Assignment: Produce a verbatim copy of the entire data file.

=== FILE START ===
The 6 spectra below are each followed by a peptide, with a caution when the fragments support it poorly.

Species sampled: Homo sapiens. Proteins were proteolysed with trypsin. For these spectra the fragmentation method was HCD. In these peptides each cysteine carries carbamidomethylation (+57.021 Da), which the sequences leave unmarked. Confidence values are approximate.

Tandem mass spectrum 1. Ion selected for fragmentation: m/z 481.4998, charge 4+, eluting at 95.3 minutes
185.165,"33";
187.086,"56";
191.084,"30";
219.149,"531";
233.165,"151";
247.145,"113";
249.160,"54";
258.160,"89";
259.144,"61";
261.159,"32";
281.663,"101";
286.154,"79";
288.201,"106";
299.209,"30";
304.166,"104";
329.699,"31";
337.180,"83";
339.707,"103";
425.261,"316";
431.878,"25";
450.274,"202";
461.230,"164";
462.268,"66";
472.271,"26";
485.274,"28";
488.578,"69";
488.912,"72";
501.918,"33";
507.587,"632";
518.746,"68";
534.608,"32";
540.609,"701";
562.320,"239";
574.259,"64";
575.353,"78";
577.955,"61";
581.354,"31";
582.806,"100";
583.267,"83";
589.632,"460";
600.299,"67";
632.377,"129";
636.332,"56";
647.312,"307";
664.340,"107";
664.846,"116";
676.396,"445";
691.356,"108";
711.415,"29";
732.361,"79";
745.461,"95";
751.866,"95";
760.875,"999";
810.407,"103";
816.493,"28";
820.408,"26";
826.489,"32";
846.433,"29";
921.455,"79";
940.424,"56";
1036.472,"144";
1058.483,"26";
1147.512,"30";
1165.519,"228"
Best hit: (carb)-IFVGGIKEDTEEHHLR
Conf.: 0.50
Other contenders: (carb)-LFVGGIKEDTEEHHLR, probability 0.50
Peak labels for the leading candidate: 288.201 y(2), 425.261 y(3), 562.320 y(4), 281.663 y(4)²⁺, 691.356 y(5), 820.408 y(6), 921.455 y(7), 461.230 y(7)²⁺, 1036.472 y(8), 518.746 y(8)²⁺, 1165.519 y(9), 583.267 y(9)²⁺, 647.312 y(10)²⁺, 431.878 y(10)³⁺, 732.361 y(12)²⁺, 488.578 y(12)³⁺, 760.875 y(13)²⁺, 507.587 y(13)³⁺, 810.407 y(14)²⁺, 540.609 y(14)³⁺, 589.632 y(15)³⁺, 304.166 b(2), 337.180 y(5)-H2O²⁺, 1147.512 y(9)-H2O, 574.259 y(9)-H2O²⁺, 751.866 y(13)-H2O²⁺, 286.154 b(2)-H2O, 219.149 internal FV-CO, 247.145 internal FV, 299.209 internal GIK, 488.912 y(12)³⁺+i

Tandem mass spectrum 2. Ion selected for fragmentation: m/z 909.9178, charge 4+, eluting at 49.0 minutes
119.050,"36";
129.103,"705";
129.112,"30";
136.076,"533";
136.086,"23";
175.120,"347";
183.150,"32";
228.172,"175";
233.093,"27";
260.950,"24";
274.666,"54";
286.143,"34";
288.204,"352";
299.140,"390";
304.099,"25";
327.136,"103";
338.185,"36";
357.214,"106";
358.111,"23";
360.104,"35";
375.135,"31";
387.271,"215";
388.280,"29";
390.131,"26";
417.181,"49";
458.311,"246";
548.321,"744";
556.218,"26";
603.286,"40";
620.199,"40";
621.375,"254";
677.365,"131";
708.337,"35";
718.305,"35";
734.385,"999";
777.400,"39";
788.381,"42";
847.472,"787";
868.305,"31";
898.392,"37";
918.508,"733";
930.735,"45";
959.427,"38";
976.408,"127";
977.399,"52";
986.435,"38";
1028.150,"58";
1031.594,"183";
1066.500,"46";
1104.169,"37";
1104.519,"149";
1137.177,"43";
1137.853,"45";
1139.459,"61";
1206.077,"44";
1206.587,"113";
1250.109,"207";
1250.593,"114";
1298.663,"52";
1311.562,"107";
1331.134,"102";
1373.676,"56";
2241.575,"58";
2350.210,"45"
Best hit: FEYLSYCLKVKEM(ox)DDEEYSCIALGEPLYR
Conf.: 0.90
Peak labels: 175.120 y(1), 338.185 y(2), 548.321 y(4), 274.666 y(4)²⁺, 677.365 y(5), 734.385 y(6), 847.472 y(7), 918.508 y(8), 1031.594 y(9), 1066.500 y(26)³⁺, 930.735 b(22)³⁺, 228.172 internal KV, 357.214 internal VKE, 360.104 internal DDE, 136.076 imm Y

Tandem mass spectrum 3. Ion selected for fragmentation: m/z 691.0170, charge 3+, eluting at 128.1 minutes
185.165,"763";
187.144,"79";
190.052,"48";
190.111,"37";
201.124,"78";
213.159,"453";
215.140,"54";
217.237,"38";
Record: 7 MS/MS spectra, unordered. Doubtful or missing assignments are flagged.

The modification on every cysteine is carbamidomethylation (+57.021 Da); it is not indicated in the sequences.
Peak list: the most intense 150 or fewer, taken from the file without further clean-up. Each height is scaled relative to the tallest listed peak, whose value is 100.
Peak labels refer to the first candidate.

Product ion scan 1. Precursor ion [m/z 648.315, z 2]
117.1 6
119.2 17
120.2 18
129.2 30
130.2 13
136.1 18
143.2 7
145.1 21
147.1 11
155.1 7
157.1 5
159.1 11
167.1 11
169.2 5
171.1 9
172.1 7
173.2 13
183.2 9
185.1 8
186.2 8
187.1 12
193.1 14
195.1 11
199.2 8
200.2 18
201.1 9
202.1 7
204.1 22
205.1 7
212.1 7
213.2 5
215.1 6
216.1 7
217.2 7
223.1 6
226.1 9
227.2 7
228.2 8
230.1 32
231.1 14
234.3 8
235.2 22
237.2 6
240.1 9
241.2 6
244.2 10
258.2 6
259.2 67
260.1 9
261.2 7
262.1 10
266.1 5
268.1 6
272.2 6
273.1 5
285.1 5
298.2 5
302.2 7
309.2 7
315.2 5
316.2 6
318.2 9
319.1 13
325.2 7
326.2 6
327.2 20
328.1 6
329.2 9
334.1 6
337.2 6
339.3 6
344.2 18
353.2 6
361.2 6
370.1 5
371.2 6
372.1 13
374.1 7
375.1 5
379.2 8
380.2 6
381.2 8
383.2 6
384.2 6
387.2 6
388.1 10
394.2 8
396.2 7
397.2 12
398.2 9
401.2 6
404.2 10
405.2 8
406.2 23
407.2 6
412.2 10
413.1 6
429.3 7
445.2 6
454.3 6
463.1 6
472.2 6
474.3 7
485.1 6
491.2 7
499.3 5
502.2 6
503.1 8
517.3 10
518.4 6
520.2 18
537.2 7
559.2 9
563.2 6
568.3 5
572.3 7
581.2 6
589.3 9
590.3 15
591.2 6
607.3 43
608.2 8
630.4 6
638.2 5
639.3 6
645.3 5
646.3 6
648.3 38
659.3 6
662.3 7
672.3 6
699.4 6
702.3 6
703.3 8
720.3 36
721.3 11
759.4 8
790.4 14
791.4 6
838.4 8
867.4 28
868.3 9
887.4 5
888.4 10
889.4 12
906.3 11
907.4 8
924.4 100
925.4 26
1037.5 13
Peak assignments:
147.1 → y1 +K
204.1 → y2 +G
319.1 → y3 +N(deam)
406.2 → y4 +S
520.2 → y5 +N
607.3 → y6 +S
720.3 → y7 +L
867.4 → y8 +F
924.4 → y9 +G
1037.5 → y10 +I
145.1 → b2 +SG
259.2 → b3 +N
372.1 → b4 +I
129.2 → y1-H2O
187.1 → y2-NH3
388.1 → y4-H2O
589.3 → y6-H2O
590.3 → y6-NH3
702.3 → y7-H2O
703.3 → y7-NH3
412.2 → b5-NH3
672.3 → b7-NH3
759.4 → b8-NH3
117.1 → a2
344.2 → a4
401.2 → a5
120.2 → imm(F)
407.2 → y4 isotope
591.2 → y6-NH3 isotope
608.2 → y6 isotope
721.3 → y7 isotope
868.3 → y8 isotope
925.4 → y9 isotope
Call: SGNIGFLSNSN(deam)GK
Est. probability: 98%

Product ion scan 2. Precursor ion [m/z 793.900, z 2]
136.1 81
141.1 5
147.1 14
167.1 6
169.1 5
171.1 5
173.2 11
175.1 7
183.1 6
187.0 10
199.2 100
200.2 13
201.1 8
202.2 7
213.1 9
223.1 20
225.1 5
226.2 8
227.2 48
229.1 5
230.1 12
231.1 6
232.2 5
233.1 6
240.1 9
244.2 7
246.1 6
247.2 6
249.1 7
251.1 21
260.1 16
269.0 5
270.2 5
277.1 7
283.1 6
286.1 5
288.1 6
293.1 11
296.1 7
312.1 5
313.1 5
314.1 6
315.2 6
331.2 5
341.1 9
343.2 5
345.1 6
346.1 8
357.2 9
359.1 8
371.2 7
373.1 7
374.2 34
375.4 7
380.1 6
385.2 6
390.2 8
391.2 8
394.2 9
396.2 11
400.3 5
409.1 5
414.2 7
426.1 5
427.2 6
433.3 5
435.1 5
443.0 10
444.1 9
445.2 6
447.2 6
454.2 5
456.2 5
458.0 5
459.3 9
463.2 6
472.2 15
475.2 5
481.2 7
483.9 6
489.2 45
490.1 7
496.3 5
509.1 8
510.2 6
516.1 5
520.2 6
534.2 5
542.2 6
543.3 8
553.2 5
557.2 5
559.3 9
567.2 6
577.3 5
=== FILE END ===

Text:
The 6 spectra below are each followed by a peptide, with a caution when the fragments support it poorly.

Species sampled: Homo sapiens. Proteins were proteolysed with trypsin. For these spectra the fragmentation method was HCD. In these peptides each cysteine carries carbamidomethylation (+57.021 Da), which the sequences leave unmarked. Confidence values are approximate.

Tandem mass spectrum 1. Ion selected for fragmentation: m/z 481.4998, charge 4+, eluting at 95.3 minutes
185.165,"33";
187.086,"56";
191.084,"30";
219.149,"531";
233.165,"151";
247.145,"113";
249.160,"54";
258.160,"89";
259.144,"61";
261.159,"32";
281.663,"101";
286.154,"79";
288.201,"106";
299.209,"30";
304.166,"104";
329.699,"31";
337.180,"83";
339.707,"103";
425.261,"316";
431.878,"25";
450.274,"202";
461.230,"164";
462.268,"66";
472.271,"26";
485.274,"28";
488.578,"69";
488.912,"72";
501.918,"33";
507.587,"632";
518.746,"68";
534.608,"32";
540.609,"701";
562.320,"239";
574.259,"64";
575.353,"78";
577.955,"61";
581.354,"31";
582.806,"100";
583.267,"83";
589.632,"460";
600.299,"67";
632.377,"129";
636.332,"56";
647.312,"307";
664.340,"107";
664.846,"116";
676.396,"445";
691.356,"108";
711.415,"29";
732.361,"79";
745.461,"95";
751.866,"95";
760.875,"999";
810.407,"103";
816.493,"28";
820.408,"26";
826.489,"32";
846.433,"29";
921.455,"79";
940.424,"56";
1036.472,"144";
1058.483,"26";
1147.512,"30";
1165.519,"228"
Best hit: (carb)-IFVGGIKEDTEEHHLR
Conf.: 0.50
Other contenders: (carb)-LFVGGIKEDTEEHHLR, probability 0.50
Peak labels for the leading candidate: 288.201 y(2), 425.261 y(3), 562.320 y(4), 281.663 y(4)²⁺, 691.356 y(5), 820.408 y(6), 921.455 y(7), 461.230 y(7)²⁺, 1036.472 y(8), 518.746 y(8)²⁺, 1165.519 y(9), 583.267 y(9)²⁺, 647.312 y(10)²⁺, 431.878 y(10)³⁺, 732.361 y(12)²⁺, 488.578 y(12)³⁺, 760.875 y(13)²⁺, 507.587 y(13)³⁺, 810.407 y(14)²⁺, 540.609 y(14)³⁺, 589.632 y(15)³⁺, 304.166 b(2), 337.180 y(5)-H2O²⁺, 1147.512 y(9)-H2O, 574.259 y(9)-H2O²⁺, 751.866 y(13)-H2O²⁺, 286.154 b(2)-H2O, 219.149 internal FV-CO, 247.145 internal FV, 299.209 internal GIK, 488.912 y(12)³⁺+i

Tandem mass spectrum 2. Ion selected for fragmentation: m/z 909.9178, charge 4+, eluting at 49.0 minutes
119.050,"36";
129.103,"705";
129.112,"30";
136.076,"533";
136.086,"23";
175.120,"347";
183.150,"32";
228.172,"175";
233.093,"27";
260.950,"24";
274.666,"54";
286.143,"34";
288.204,"352";
299.140,"390";
304.099,"25";
327.136,"103";
338.185,"36";
357.214,"106";
358.111,"23";
360.104,"35";
375.135,"31";
387.271,"215";
388.280,"29";
390.131,"26";
417.181,"49";
458.311,"246";
548.321,"744";
556.218,"26";
603.286,"40";
620.199,"40";
621.375,"254";
677.365,"131";
708.337,"35";
718.305,"35";
734.385,"999";
777.400,"39";
788.381,"42";
847.472,"787";
868.305,"31";
898.392,"37";
918.508,"733";
930.735,"45";
959.427,"38";
976.408,"127";
977.399,"52";
986.435,"38";
1028.150,"58";
1031.594,"183";
1066.500,"46";
1104.169,"37";
1104.519,"149";
1137.177,"43";
1137.853,"45";
1139.459,"61";
1206.077,"44";
1206.587,"113";
1250.109,"207";
1250.593,"114";
1298.663,"52";
1311.562,"107";
1331.134,"102";
1373.676,"56";
2241.575,"58";
2350.210,"45"
Best hit: FEYLSYCLKVKEM(ox)DDEEYSCIALGEPLYR
Conf.: 0.90
Peak labels: 175.120 y(1), 338.185 y(2), 548.321 y(4), 274.666 y(4)²⁺, 677.365 y(5), 734.385 y(6), 847.472 y(7), 918.508 y(8), 1031.594 y(9), 1066.500 y(26)³⁺, 930.735 b(22)³⁺, 228.172 internal KV, 357.214 internal VKE, 360.104 internal DDE, 136.076 imm Y

Tandem mass spectrum 3. Ion selected for fragmentation: m/z 691.0170, charge 3+, eluting at 128.1 minutes
185.165,"763";
187.144,"79";
190.052,"48";
190.111,"37";
201.124,"78";
213.159,"453";
215.140,"54";
217.237,"38";
Record: 7 MS/MS spectra, unordered. Doubtful or missing assignments are flagged.

The modification on every cysteine is carbamidomethylation (+57.021 Da); it is not indicated in the sequences.
Peak list: the most intense 150 or fewer, taken from the file without further clean-up. Each height is scaled relative to the tallest listed peak, whose value is 100.
Peak labels refer to the first candidate.

Product ion scan 1. Precursor ion [m/z 648.315, z 2]
117.1 6
119.2 17
120.2 18
129.2 30
130.2 13
136.1 18
143.2 7
145.1 21
147.1 11
155.1 7
157.1 5
159.1 11
167.1 11
169.2 5
171.1 9
172.1 7
173.2 13
183.2 9
185.1 8
186.2 8
187.1 12
193.1 14
195.1 11
199.2 8
200.2 18
201.1 9
202.1 7
204.1 22
205.1 7
212.1 7
213.2 5
215.1 6
216.1 7
217.2 7
223.1 6
226.1 9
227.2 7
228.2 8
230.1 32
231.1 14
234.3 8
235.2 22
237.2 6
240.1 9
241.2 6
244.2 10
258.2 6
259.2 67
260.1 9
261.2 7
262.1 10
266.1 5
268.1 6
272.2 6
273.1 5
285.1 5
298.2 5
302.2 7
309.2 7
315.2 5
316.2 6
318.2 9
319.1 13
325.2 7
326.2 6
327.2 20
328.1 6
329.2 9
334.1 6
337.2 6
339.3 6
344.2 18
353.2 6
361.2 6
370.1 5
371.2 6
372.1 13
374.1 7
375.1 5
379.2 8
380.2 6
381.2 8
383.2 6
384.2 6
387.2 6
388.1 10
394.2 8
396.2 7
397.2 12
398.2 9
401.2 6
404.2 10
405.2 8
406.2 23
407.2 6
412.2 10
413.1 6
429.3 7
445.2 6
454.3 6
463.1 6
472.2 6
474.3 7
485.1 6
491.2 7
499.3 5
502.2 6
503.1 8
517.3 10
518.4 6
520.2 18
537.2 7
559.2 9
563.2 6
568.3 5
572.3 7
581.2 6
589.3 9
590.3 15
591.2 6
607.3 43
608.2 8
630.4 6
638.2 5
639.3 6
645.3 5
646.3 6
648.3 38
659.3 6
662.3 7
672.3 6
699.4 6
702.3 6
703.3 8
720.3 36
721.3 11
759.4 8
790.4 14
791.4 6
838.4 8
867.4 28
868.3 9
887.4 5
888.4 10
889.4 12
906.3 11
907.4 8
924.4 100
925.4 26
1037.5 13
Peak assignments:
147.1 → y1 +K
204.1 → y2 +G
319.1 → y3 +N(deam)
406.2 → y4 +S
520.2 → y5 +N
607.3 → y6 +S
720.3 → y7 +L
867.4 → y8 +F
924.4 → y9 +G
1037.5 → y10 +I
145.1 → b2 +SG
259.2 → b3 +N
372.1 → b4 +I
129.2 → y1-H2O
187.1 → y2-NH3
388.1 → y4-H2O
589.3 → y6-H2O
590.3 → y6-NH3
702.3 → y7-H2O
703.3 → y7-NH3
412.2 → b5-NH3
672.3 → b7-NH3
759.4 → b8-NH3
117.1 → a2
344.2 → a4
401.2 → a5
120.2 → imm(F)
407.2 → y4 isotope
591.2 → y6-NH3 isotope
608.2 → y6 isotope
721.3 → y7 isotope
868.3 → y8 isotope
925.4 → y9 isotope
Call: SGNIGFLSNSN(deam)GK
Est. probability: 98%

Product ion scan 2. Precursor ion [m/z 793.900, z 2]
136.1 81
141.1 5
147.1 14
167.1 6
169.1 5
171.1 5
173.2 11
175.1 7
183.1 6
187.0 10
199.2 100
200.2 13
201.1 8
202.2 7
213.1 9
223.1 20
225.1 5
226.2 8
227.2 48
229.1 5
230.1 12
231.1 6
232.2 5
233.1 6
240.1 9
244.2 7
246.1 6
247.2 6
249.1 7
251.1 21
260.1 16
269.0 5
270.2 5
277.1 7
283.1 6
286.1 5
288.1 6
293.1 11
296.1 7
312.1 5
313.1 5
314.1 6
315.2 6
331.2 5
341.1 9
343.2 5
345.1 6
346.1 8
357.2 9
359.1 8
371.2 7
373.1 7
374.2 34
375.4 7
380.1 6
385.2 6
390.2 8
391.2 8
394.2 9
396.2 11
400.3 5
409.1 5
414.2 7
426.1 5
427.2 6
433.3 5
435.1 5
443.0 10
444.1 9
445.2 6
447.2 6
454.2 5
456.2 5
458.0 5
459.3 9
463.2 6
472.2 15
475.2 5
481.2 7
483.9 6
489.2 45
490.1 7
496.3 5
509.1 8
510.2 6
516.1 5
520.2 6
534.2 5
542.2 6
543.3 8
553.2 5
557.2 5
559.3 9
567.2 6
577.3 5